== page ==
Eight student dancers then performed the first part of Assistant Professor Christal Brown’s three-part composition “In the Gap,” reflecting the bigotry, anger, segregation, and violence that led to the Civil Rights Movement.

“The idea behind ‘In the Gap’ was to illustrate the moments in history when we fight for change,” explained Brown, who grew up in North Carolina. “The dancers and I created movement manifestations to represent what was, what is, and what should be.”

J Finley, a post-doctoral fellow in American studies at Middlebury, gave a moving talk about her progression from being “a black kid growing up in the 1980s and 90s” in Fort Worth, Texas, to today where she is “charged with facilitating the education of college students.”

“How did I get here?” she asked. “The answer is a combination of amazing luck, doggedness, and an obsession with imagining worlds other than the one that I knew. My education, both formal and informal, is my compass, and my love of words and ideas is reflected in my life’s work as a scholar.”

Finley’s remarks were followed by the “What Is” dance piece reflecting individualism, insecurity, separation, and violence. The dancers costumed in slogan t-shirts replicated both the rising up and crumbling of social movements. The eight dancers were exchange student Kaya Di Cato, Stevie Durocher ’15.5, Krystal Egbuchulam ’18, Octavio Hingle-Webster ’17, Deborah Leedy ’18, Amanda Kimm ’17, Kate McCreary ’15, and Dave Yedid ’15. They were accompanied on their second piece by Evan Allis ’15.5 on guitar and Jacob Lafever, vocals.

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Sierra Jackson ‘18 expressed her belief that empowerment is a key to equality.

Expressing “What Should Be” were two of the 20 Middlebury students who devoted their Spring Break to travel by bus to Montgomery. Steve Bissainthe ’18 presented data showing the inequality of policing tactics in America, and used the podium to attack the “manipulative and abusive” penal system that disenfranchises people of color. First-year student Sierra Jackson said “when you feel empowered, you feel comfortable enough to help other people so I task all of you to figure out what is your work in this world.”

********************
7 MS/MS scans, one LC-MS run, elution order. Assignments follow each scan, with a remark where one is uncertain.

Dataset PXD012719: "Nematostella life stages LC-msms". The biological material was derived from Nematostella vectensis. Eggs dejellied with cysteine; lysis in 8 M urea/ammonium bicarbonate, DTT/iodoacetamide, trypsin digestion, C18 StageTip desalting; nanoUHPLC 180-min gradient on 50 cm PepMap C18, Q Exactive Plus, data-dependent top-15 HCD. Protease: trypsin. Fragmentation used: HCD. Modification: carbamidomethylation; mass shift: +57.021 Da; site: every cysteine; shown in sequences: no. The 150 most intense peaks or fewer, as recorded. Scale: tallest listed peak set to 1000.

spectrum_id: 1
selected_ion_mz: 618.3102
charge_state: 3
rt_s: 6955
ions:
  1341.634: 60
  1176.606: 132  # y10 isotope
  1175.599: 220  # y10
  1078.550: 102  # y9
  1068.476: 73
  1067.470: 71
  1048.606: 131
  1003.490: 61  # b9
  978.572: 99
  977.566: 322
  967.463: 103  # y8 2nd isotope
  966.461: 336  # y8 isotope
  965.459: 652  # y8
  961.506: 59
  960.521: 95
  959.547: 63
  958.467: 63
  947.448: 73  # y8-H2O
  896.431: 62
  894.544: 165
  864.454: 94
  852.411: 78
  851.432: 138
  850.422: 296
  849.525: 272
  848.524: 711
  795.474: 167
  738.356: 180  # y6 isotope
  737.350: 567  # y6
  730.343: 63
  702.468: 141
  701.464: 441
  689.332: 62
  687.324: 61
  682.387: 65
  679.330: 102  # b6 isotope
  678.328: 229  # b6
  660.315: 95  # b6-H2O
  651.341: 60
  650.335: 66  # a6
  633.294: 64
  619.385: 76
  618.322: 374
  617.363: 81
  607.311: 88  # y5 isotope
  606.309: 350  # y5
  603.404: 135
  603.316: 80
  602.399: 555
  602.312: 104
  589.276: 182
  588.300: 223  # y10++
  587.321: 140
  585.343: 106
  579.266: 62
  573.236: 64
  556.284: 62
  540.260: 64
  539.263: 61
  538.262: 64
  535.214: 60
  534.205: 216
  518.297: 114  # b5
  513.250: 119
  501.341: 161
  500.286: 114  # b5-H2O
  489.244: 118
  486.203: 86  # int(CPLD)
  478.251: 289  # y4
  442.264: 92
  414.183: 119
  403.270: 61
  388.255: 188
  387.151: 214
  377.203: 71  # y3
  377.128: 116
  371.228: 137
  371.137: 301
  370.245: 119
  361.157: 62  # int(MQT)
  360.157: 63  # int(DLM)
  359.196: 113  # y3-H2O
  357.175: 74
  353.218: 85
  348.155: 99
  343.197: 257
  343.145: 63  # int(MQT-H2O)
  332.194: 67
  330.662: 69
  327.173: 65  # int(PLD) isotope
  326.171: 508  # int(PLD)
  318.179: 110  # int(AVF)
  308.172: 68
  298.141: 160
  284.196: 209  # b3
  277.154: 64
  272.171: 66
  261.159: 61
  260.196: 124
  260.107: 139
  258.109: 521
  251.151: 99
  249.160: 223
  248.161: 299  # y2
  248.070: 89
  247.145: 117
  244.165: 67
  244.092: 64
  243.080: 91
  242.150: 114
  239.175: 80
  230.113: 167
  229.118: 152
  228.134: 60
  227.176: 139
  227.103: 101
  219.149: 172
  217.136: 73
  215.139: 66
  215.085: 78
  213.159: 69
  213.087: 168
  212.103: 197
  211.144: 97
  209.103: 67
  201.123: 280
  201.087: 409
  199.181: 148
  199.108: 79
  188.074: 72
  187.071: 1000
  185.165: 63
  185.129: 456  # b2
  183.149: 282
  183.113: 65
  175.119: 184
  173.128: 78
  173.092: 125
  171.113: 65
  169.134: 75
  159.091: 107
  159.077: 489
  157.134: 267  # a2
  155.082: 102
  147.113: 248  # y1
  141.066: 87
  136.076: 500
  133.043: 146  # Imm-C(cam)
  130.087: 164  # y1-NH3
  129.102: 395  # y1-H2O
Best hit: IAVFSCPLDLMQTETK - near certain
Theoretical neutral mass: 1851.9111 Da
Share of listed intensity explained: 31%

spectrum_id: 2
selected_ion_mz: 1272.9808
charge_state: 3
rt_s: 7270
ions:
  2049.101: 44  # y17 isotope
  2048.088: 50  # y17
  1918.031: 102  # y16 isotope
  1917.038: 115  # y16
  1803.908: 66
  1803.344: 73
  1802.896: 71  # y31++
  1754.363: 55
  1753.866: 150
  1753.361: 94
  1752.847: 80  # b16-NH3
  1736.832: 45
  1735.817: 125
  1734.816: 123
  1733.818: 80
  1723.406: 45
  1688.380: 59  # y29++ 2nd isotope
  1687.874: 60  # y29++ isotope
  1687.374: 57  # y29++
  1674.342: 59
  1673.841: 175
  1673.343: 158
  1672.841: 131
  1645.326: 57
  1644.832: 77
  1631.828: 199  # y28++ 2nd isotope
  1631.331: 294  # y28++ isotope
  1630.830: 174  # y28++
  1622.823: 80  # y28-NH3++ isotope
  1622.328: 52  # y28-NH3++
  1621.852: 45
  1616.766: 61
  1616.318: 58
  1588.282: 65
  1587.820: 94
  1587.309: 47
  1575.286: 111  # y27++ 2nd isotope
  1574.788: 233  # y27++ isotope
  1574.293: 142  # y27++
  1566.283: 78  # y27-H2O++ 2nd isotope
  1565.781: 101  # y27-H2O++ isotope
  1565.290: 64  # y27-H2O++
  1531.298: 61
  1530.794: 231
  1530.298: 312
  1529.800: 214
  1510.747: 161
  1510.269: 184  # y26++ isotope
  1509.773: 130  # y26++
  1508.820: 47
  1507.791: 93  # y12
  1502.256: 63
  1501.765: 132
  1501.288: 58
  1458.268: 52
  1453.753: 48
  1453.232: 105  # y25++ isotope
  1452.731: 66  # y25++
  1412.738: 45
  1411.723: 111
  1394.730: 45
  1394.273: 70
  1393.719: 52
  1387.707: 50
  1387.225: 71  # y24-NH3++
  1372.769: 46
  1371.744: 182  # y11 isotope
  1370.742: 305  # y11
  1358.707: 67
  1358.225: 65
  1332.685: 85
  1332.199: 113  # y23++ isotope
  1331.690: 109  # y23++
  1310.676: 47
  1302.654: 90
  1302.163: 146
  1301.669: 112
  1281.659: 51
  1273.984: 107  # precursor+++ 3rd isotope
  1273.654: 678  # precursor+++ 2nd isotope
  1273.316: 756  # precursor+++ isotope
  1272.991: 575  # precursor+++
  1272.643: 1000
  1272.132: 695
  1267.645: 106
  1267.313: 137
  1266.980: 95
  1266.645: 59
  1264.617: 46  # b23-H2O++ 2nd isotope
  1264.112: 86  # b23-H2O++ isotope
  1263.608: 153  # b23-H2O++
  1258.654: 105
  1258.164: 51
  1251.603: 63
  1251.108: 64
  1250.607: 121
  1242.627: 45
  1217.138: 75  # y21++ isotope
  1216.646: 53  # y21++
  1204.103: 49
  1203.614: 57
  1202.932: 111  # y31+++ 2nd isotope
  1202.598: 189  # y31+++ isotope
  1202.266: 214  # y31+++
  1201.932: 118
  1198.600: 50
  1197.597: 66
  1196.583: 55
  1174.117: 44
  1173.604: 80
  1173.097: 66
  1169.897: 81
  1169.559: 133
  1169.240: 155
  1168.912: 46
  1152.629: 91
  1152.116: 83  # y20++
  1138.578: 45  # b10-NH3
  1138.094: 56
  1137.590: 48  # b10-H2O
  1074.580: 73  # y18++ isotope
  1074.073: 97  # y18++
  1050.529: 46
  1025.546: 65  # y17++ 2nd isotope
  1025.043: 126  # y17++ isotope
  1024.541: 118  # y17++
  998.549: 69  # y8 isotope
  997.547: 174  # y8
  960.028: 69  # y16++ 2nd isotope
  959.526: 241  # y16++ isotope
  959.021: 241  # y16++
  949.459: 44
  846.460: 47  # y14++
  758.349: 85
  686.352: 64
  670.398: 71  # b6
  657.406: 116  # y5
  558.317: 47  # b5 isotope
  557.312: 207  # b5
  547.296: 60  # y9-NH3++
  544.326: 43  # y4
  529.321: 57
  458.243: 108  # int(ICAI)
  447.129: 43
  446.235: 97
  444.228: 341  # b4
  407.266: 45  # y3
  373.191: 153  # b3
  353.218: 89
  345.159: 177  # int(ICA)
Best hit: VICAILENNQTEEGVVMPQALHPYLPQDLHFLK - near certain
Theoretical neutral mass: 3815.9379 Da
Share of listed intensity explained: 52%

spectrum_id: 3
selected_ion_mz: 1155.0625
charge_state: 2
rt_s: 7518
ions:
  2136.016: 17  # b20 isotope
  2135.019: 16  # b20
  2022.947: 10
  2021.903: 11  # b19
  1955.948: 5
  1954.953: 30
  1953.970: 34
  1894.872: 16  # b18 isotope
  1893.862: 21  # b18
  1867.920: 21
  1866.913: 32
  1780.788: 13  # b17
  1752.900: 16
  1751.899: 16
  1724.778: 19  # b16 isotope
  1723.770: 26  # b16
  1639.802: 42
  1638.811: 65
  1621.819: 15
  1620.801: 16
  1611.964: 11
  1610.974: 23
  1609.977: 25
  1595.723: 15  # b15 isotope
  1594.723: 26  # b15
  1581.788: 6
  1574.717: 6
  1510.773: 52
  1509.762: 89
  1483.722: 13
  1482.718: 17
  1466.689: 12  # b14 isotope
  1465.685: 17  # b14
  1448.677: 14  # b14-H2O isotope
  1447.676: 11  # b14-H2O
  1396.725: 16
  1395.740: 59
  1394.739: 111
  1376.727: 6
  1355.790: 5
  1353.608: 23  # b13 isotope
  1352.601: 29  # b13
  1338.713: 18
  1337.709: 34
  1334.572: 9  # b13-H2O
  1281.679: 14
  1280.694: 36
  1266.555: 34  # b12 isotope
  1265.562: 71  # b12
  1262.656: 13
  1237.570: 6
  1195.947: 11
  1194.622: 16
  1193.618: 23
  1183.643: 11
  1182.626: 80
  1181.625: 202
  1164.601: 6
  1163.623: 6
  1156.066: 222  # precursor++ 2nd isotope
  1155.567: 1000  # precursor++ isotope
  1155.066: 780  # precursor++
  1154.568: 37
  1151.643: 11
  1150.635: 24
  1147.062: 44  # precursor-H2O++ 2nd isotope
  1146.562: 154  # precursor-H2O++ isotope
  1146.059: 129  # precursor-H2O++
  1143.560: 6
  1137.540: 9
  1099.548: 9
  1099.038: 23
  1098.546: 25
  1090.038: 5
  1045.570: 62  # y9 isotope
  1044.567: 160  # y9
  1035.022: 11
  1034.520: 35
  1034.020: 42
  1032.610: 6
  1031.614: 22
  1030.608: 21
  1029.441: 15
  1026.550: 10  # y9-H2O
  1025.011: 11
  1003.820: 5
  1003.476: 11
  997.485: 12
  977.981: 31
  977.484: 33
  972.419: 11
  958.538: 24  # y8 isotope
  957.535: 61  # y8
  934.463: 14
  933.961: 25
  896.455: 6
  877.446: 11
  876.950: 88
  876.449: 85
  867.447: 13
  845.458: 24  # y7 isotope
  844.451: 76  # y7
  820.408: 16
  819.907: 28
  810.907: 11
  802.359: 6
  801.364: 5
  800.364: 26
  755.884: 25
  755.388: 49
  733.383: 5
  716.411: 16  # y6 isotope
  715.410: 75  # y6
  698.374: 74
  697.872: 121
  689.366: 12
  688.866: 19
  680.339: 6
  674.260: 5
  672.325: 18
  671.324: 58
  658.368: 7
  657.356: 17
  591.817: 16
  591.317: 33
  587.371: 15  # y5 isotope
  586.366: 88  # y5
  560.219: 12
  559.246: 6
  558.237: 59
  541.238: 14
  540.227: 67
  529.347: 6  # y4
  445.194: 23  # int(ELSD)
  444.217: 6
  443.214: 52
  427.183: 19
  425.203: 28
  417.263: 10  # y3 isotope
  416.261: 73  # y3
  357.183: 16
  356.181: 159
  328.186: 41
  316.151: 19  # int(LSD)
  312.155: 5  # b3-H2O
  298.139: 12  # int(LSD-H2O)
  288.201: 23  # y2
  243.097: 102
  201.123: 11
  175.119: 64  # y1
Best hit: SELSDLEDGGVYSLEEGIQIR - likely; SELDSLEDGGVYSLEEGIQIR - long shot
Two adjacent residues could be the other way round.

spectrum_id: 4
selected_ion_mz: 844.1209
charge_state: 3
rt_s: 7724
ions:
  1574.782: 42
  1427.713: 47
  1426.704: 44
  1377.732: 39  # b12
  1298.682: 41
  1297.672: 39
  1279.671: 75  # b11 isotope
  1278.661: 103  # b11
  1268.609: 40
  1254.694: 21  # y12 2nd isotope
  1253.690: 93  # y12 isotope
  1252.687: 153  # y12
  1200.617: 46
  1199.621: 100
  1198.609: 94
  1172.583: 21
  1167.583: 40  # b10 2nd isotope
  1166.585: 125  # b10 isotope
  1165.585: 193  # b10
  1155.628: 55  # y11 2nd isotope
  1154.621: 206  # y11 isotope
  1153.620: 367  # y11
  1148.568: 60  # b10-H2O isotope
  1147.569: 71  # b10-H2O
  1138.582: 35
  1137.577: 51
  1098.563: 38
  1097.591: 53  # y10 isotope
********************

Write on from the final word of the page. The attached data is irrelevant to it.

In the final dance piece, Christal Brown performed a solo to a recording of Sweet Honey in the Rock’s “Ella’s Song,” with its lilting lyric “we who believe in freedom cannot rest.” The piece reflected trust, solidarity, and acceptance, and as Brown moved throughout the audience her students formed a protest line with banners bearing slogans such as “Black Lives Matter” and “Respect Existence, Expect Resistance.”

A tenor of hope filled the room as the event drew to a close. Many people stayed behind to exchange email addresses and continue the discussions they had started. In the words of Christal Brown, “The event was an amazing illustration of dialogic learning, community engagement, and artistic expression.” It was the second gathering supported by alumna Cookie Tager (M.A. French School, 1966) and the “Pasteur Pierre and Helene Gagnier Acting Righteously in Times of Danger” program she started at Middlebury.